2016 could be the year of the electric vehicles: incentives and technological research will decide the future of the go green movement
Mass mobility will most likely become subject of rapid changes. According to the latest developments, electric vehicles will be the protagonists of the new mobility. But can they replace the cars with internal combustion engine?
This trend reversal is primarily due to the environmental impact - the go-green movement, which is becoming more and more popular after dieselgate - and secondly by the need to find an alternative to fossil fuels.
However, there is criticism on this type of car, particularly concerning the price: electric cars end up being a niche product that only wealthy people will be able to afford. But soon things could change. Of course, cost estimates vary widely, making it tough to determine just how much lower they must go before electric vehicles with long ranges can be really affordable. But some recent studies are optimistic.
For example, a 2015 peer-reviewed study led by Bjӧrn Nykvist and Måns Nilsson - two colleagues of the Stockholm Environment Institute – compared more than 80 estimates reported between 2007 and 2014 and determined that the costs of battery packs - the most expensive component of an electric car - are “much lower” than widely assumed by energy-policy analysts.
Nykvist and Nilsson concluded that batteries appear on track to reach $230 per kilowatt-hour by 2018. And if batteries fall as low as $150 per kilowatt-hour, this could lead to “a potential paradigm shift in vehicle technology”.
Of course, criticism of electric cars doesn’t only concern the price. One of the first challenges is the driving range. Some electric vehicles, in fact, can go as far on a charge as a traditional car travels on a tank of gas. But they come at a steep price. An example is the Tesla Model S, which according to the U.S. Environmental Protection Agency can go around 265 miles per charge, has a base price of $80,000. While a Nissan Leaf - with base price of $29,000 - can travel only around 84 miles per charge.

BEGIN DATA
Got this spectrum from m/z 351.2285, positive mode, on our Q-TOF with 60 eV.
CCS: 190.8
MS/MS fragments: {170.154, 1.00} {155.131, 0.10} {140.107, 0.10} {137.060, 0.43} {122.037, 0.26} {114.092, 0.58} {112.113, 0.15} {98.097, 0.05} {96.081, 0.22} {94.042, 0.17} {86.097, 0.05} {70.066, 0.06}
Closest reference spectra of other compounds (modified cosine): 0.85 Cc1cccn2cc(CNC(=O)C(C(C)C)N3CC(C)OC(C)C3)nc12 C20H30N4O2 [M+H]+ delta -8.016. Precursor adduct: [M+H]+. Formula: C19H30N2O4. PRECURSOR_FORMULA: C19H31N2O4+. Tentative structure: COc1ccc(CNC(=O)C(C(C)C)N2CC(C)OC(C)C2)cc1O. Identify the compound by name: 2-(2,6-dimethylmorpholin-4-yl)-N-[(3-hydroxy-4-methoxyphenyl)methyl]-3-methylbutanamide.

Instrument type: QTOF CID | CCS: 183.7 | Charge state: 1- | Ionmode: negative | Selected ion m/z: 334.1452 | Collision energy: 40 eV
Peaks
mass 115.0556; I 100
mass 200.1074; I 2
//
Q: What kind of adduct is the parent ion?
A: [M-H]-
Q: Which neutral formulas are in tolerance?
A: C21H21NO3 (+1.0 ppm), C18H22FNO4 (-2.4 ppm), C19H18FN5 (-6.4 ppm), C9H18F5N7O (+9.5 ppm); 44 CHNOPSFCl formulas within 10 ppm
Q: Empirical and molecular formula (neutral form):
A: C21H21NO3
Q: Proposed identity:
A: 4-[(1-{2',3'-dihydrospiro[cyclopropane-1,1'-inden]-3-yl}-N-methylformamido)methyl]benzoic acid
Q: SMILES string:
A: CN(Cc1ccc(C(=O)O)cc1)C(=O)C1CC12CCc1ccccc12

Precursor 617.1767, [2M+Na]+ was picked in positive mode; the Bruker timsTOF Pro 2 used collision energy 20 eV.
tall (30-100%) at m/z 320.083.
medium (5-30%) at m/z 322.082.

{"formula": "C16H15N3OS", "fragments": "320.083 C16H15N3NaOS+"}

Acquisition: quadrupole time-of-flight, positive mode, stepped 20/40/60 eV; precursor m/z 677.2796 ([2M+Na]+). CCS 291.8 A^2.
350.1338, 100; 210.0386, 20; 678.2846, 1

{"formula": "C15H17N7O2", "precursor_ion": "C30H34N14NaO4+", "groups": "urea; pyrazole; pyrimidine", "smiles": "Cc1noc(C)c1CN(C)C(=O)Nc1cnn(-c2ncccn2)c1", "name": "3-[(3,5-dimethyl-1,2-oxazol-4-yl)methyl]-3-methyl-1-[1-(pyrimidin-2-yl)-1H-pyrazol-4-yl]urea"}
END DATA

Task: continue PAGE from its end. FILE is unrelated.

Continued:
A significant problem, which, however, could be reduced by new technologies such as the motor developed by the Nanyang Technological University and the German Aerospace Centre with the purpose of increasing the range of electric vehicles by 15 to 20 percent.
Data analysis is another aspect that could contribute to increase performance, helping electric cars drivers to plug in less frequently, without fearing to run out of gas. This is the outcomes of the North Carolina State University researchers, those who developed the software that analyzes the amount of energy required to reach a driver’s destination when “real-time conditions like traffic, weather, driving behavior, and the remaining charge in the battery are taken into account”.
Similarly, the autonomy could be increased thanks to a new navigation tool, like the one developed by engineers at the University of California, Riverside. Using real-time information about traffic flow and factoring in road type and grade it would be possible to calculate the most battery-friendly trip, with energy savings of 25 or even 51 percent.
Finally there’s the idea of energy panels. Some researchers, mostly Australian, and US, developed body panels that can power cars. They hope “that one day a car could be entirely powered by supercapacitors that could store more energy than a lithium-ion battery and run for more than 300 miles”. But first the researchers would have to discover the right materials in order to increase the charge these supercapacitors can store, and also a new way to produce the graphene films quickly enough for mass production.
In conclusion, the scandal of rigged tests on Volkswagen diesel vehicles certainly doesn’t mean the end of diesel-use, nevertheless it certainly accelerated the decline, paving the way for the revolution of electric and hybrid cars. There is still much to do in terms of incentives and technological research. And 2016 could become a decisive year for the car industry.